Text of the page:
To some looking back, the world seemed a simpler place a hundred years ago. People left their doors unlocked. Neighbors waved and said hellos and how-do-you-dos. Children could play outside all day, no matter the season, and return home safe for dinner at night.
Several modest, nearly identical houses lined Madison Avenue, all constructed around the turn of the century. There were the Foleys, the Thompsons, the Gardners, the Halleys, the Bradfords. And the Rechtharts.
Augustus Rechthart had met Lucille Grosner in the summer of 1899. Gus had been delivering some goods to the local general store when he accidentally had bumped into a young woman coming out of the shop…
“Oh, excuse me, ma’am,” he said, lowering the wooden crate.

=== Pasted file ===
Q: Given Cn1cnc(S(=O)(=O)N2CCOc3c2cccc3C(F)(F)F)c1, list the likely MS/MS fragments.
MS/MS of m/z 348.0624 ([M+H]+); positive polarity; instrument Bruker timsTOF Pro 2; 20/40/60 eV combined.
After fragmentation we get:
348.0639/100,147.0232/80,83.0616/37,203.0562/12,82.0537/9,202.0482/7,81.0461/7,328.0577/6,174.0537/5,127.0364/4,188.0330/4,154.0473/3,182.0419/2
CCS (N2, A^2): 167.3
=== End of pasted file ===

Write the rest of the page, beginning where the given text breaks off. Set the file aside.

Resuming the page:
“No need for your excuses,” the young lady returned, her eyes challenging him.
Gus detected the slightest grin on her face. He hastily set aside the load.
“Might I buy you a drink to make up for my carelessness, Miss-?”
“Grosner. Lucille Grosner. And yes, I suppose so, although if you’re thinking of getting me drunk-”
“No, not that kind of drink, Lucille,” Gus replied, laughing, a little embarrassed. He was testing his luck by using her given name.
“Very well, then. And my friends call me Lucy. And you are?”
“Oh, right.” Gus smiled easily, relieved. “Augustus Rechthart, although no one in their right mind ever calls me that. Plain, old Gus is just fine, Lucy. Are you Lucy to me?”
“Well, that depends on rather a lot of things, Gus. Since I am in my right mind, I’ll call you Gus, and since I think we might well become better acquainted, yes, you may call me Lucy.”
After that initial conversation, the two had struck up a courtship that led to an engagement at Christmas.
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